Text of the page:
I want to note that Laurelwood's physical space does not set up perfectly for an event like this. If you've been there, you know why. Instead of a large room where there's a shared ambiance, diners sat in three separate areas: bar section, main section, west section. This isn't ideal, though it also isn't a deal killer.

The menu specs
The menu for the five-course dinner was put together by Laurelwood Chef, Aaron Nichols. There was certainly significant coordination between Nichols and the brewers to see that the planned beers and planned foods matched up. Great line-up.

Firsts
The first course was chicken coronets served with preserved lemon. Very tasty, slightly spicy. The beer pairing, a bold Cascadian Pilsner brewed by Gletsos and Havig, was excellent. This beer, born from German base malts and neutral lager yeast, leaned heavily on several hops to create a firm, but not overly aggressive Northwest hop character. I'd like to see this beer on tap somewhere...anywhere.

Round 1
Seconds
The second item was a shrimp and mussel soup with lemon grass, kafir lime leaf, fish stock, chilies, garlic, shallot and Thai spices. It was tough to get a bead on the soup because it was lukewarm when it arrived. Everyone at my table agreed. The mussels were terrific. The shrimp were okay. Otherwise, nothing stellar.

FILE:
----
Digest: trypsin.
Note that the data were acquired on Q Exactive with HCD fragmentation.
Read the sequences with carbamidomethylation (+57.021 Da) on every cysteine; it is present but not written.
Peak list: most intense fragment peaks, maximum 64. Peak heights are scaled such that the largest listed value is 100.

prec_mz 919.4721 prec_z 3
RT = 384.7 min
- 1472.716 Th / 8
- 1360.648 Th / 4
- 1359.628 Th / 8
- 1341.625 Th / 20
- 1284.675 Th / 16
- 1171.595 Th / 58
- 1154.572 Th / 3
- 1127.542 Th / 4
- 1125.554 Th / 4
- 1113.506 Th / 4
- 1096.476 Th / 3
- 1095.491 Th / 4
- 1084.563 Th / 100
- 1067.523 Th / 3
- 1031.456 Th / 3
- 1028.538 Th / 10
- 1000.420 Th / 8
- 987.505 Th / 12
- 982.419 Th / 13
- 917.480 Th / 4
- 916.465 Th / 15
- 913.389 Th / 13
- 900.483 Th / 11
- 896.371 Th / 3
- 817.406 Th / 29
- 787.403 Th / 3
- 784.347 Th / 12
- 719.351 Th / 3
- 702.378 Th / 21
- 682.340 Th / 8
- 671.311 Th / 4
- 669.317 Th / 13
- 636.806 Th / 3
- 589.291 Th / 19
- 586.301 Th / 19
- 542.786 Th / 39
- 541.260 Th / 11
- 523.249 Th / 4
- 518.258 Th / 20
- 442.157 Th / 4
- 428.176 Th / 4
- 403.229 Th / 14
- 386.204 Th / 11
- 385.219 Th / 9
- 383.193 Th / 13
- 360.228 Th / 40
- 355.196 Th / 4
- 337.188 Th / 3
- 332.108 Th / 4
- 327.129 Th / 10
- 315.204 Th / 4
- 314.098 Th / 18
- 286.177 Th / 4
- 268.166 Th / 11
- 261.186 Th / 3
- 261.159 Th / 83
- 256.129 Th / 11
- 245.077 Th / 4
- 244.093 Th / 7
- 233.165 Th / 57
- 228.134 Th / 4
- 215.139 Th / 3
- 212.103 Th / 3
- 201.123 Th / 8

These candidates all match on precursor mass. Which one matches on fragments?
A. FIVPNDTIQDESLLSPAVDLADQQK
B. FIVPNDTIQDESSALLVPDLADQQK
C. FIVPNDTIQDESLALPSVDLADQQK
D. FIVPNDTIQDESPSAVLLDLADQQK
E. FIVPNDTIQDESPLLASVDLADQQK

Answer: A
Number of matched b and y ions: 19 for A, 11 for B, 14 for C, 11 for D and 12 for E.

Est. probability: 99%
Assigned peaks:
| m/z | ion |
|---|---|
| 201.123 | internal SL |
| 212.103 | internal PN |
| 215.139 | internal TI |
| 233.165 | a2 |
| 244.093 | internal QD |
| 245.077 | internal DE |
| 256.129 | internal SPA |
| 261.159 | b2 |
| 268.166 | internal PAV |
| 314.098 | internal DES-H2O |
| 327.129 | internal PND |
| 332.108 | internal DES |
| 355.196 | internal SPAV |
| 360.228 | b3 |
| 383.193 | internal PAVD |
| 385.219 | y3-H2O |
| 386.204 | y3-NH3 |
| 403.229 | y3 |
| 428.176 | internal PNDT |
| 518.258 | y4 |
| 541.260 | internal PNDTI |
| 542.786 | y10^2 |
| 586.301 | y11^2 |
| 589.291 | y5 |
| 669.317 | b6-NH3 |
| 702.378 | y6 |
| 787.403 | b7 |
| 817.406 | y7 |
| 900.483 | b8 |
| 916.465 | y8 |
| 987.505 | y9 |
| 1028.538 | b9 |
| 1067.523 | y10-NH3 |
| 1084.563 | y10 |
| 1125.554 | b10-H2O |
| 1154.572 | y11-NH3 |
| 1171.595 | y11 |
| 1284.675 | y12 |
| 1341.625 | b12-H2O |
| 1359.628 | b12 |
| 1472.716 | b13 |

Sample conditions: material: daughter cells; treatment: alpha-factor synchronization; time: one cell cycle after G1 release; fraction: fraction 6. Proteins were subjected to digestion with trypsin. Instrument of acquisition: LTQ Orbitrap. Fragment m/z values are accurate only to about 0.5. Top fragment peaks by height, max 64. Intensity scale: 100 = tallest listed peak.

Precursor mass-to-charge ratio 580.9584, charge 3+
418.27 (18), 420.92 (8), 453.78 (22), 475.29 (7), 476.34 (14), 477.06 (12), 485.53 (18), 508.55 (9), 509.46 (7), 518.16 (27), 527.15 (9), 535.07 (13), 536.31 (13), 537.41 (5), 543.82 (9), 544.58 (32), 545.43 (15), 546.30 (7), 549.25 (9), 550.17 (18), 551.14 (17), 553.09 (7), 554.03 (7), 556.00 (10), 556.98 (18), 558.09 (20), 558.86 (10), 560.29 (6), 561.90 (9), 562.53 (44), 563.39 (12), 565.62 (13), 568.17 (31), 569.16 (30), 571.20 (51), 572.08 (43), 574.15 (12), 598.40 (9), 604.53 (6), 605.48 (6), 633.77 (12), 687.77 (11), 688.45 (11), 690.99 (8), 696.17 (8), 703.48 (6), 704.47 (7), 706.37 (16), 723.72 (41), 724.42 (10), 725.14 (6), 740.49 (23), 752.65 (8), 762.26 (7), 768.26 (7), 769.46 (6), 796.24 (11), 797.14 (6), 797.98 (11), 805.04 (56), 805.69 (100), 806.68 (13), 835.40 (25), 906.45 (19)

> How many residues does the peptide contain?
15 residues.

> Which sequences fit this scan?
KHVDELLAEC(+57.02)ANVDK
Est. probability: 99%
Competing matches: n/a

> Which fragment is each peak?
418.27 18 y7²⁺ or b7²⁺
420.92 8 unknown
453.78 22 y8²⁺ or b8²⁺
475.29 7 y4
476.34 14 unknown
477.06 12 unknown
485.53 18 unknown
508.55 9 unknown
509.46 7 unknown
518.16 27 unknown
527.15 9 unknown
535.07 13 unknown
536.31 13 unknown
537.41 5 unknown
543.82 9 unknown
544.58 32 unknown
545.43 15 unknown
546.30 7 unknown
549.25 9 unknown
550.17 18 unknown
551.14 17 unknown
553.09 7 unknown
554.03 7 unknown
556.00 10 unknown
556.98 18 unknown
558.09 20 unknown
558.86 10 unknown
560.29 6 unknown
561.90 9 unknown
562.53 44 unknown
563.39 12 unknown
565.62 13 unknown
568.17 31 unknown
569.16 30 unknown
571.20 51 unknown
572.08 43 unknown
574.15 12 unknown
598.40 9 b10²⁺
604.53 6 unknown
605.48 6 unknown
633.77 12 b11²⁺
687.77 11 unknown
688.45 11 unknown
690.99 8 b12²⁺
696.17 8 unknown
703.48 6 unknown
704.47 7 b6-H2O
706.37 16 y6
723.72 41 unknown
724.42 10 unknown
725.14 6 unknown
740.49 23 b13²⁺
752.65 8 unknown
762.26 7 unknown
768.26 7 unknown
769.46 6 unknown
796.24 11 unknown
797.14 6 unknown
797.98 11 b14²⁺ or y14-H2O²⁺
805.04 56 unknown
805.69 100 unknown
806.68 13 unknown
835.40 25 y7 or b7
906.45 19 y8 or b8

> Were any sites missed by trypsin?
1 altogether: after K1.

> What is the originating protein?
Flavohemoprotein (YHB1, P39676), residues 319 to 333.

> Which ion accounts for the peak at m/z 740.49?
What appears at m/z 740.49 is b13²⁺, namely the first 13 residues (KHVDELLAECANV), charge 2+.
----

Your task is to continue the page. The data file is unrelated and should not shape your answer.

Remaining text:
The beer pairing was a Thai Wit brewed by Bleigh and Gletsos. This is a delicate beer and it went well with the soup. However, it seemed out of place behind the very bold Pilsner served in round one. Food for thought.

Round 2
Thirds
This was the best pairing of the evening, I thought. A salad combining blood orange and arugula with red onions, Castelvetrano olives and parsley was delightful. The beer, a Sour Red ale, was terrific. It was based on a Flemish style red and was several years in the making as the four brewers mixed and matched their barrel aging projects. The result was a pleasantly tart beer that matched the salad perfectly. Well done!

Fourths
This was the main course, a smoked pork belly and pomegranate barbecued brisket with potato-chard gratin and pomegranate glaze. The paired beer was a Scottish Ale brewed by Gletsos and Ganum. The plate could have been warmer, but the pork and other items were quite tasty. The beer was overtly smokey, possibly related to the sour served in round 3. Still, quite good.

Fifths